People of all ages, including infants, can experience the symptoms related to WPW.
Symptoms of WPW syndrome are the result of a fast heart rate. They most often appear for the first time in people in their teens or 20s. Common symptoms of WPW syndrome include:
- Sensation of rapid, fluttering or pounding heartbeats (palpitations)
- Dizziness or lightheadedness
- Shortness of breath
An episode of a very fast heartbeat can begin suddenly and last for a few seconds or several hours. Episodes can occur during exercise or while at rest. Caffeine or other stimulants and alcohol may be a trigger for some people.
Over time, symptoms of WPW may disappear in as many as 25 percent of people who experience them.
Symptoms in more-serious cases
About 10 to 30 percent of people with WPW syndrome occasionally experience a type of irregular heartbeat known as atrial fibrillation. In these people WPW signs and symptoms may include:
- Chest pain
- Chest tightness
- Difficulty breathing
Symptoms in infants
Signs and symptoms in infants with WPW syndrome may include:
- Ashen color
- Restlessness or irritability
- Rapid breathing
- Poor eating
When to see a doctor
A number of conditions can cause irregular heartbeat (arrhythmia). It's important to get a prompt, accurate diagnosis and appropriate care. See your doctor if you or your child experiences any symptoms associated with WPW syndrome.
Call 911 or your local emergency number if you experience any of the following symptoms for more than a few minutes:
- Rapid or irregular heartbeat
- Difficulty breathing
- Chest pain
The extra electrical pathway in your heart that causes a rapid heartbeat is present at birth. An abnormal gene is the cause in a small percentage of people with WPW. The syndrome also is associated with some forms of congenital heart disease, such as Ebstein's anomaly.
Otherwise, little is known about why the extra pathway develops. WPW is more common in males than in females.
Normal heart electrical system
Your heart is made up of four chambers — two upper chambers (atria) and two lower chambers (ventricles). The rhythm of your heart is normally controlled by a mass of tissue in the right atrium (sinus node). The sinus node produces electrical impulses that generate each heartbeat.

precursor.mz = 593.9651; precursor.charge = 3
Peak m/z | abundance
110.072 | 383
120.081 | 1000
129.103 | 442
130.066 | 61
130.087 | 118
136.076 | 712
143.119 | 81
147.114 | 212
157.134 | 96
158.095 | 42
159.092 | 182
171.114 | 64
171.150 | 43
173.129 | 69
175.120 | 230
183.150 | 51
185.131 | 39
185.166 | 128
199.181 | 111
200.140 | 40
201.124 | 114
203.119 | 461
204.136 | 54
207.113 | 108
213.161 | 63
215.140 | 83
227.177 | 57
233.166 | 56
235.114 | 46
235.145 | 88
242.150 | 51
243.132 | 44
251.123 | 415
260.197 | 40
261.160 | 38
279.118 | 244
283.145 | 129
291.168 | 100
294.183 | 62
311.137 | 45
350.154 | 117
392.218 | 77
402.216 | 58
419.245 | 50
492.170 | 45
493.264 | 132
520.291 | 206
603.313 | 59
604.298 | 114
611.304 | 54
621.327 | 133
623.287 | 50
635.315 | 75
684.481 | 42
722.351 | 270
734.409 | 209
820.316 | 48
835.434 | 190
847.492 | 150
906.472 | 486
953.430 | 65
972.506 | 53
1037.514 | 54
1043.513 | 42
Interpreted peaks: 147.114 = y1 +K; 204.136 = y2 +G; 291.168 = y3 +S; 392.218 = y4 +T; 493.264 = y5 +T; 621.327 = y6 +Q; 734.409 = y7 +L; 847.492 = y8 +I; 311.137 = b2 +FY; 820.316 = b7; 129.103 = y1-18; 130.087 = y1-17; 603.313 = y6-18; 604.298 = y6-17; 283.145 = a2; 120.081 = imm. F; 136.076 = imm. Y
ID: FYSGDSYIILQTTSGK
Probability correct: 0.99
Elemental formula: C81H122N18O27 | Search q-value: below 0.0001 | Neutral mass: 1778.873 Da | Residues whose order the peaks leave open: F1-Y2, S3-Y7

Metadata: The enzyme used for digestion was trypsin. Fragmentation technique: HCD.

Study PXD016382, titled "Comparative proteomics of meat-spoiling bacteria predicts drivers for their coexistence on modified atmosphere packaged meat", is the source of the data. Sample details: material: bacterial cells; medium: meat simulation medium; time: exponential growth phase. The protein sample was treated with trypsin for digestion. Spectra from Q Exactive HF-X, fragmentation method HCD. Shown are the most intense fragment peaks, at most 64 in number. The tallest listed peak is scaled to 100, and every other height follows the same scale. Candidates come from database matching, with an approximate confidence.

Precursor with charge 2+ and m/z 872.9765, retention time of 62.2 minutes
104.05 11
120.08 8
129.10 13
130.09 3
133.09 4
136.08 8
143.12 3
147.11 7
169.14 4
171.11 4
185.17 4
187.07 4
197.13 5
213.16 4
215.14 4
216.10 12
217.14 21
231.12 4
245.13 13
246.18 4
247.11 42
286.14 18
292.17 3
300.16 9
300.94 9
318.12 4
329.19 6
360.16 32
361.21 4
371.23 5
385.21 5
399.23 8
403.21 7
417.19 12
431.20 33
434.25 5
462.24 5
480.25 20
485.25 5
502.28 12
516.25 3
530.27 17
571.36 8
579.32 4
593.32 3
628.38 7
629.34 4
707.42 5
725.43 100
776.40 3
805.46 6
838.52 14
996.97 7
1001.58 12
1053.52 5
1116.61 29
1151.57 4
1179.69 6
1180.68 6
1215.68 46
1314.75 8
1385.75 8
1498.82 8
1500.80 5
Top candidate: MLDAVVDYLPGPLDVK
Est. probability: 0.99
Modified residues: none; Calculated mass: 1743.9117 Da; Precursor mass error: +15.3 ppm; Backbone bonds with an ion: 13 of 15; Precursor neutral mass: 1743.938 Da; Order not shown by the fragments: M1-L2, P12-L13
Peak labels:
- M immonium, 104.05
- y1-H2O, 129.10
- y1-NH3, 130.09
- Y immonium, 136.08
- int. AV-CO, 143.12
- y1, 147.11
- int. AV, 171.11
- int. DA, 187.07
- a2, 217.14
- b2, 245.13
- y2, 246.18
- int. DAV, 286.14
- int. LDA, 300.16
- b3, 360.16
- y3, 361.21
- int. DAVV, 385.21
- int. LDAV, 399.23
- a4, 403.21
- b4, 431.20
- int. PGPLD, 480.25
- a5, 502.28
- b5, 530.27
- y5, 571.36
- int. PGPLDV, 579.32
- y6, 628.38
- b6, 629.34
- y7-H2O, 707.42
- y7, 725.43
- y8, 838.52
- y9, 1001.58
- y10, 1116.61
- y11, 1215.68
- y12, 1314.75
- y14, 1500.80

These electrical impulses travel across the atria, causing muscle contractions that pump blood into the ventricles. The electrical impulses then arrive at a cluster of cells called the atrioventricular (AV) node — usually the only pathway for signals to travel from the atria to the ventricles. The AV node slows the electrical signal before sending it to the ventricles.
This slight delay allows the ventricles to fill with blood. When electrical impulses reach the ventricles, muscle contractions pump blood to the lungs and the rest of the body.
Abnormal electrical system in WPW
In WPW syndrome, an extra electrical pathway connects the atria and ventricles, allowing electrical impulses to bypass the AV node. When the electrical impulses use this detour through the heart, the ventricles are activated too early.
The extra electrical pathway can cause two major types of rhythm disturbances:
- Looped electrical impulses. In WPW, the heart's electrical impulses travel down either the normal or the extra pathway and up the other one, creating a complete electrical loop of signals. This condition (AV reentrant tachycardia) sends impulses to the ventricles at a very rapid rate. As a result, the ventricles pump very quickly, causing rapid heartbeat.
- Disorganized electrical impulses. If electrical impulses don't begin correctly in the right atrium, they may travel across the atria in a disorganized way, causing atrial fibrillation. The disorganized signals and the extra pathway of WPW also can cause the ventricles to beat faster. As a result, the ventricles don't have time to fill with blood and don't pump enough blood to the body.
For many people, WPW syndrome doesn't cause significant problems. But complications can occur, and it's not always possible to know your risk of serious heart-related events. If the disorder is untreated, and particularly if you have other heart conditions, you may experience:
- Fainting spells
- Fast heartbeats
- Rarely, sudden death
Nov. 17, 2016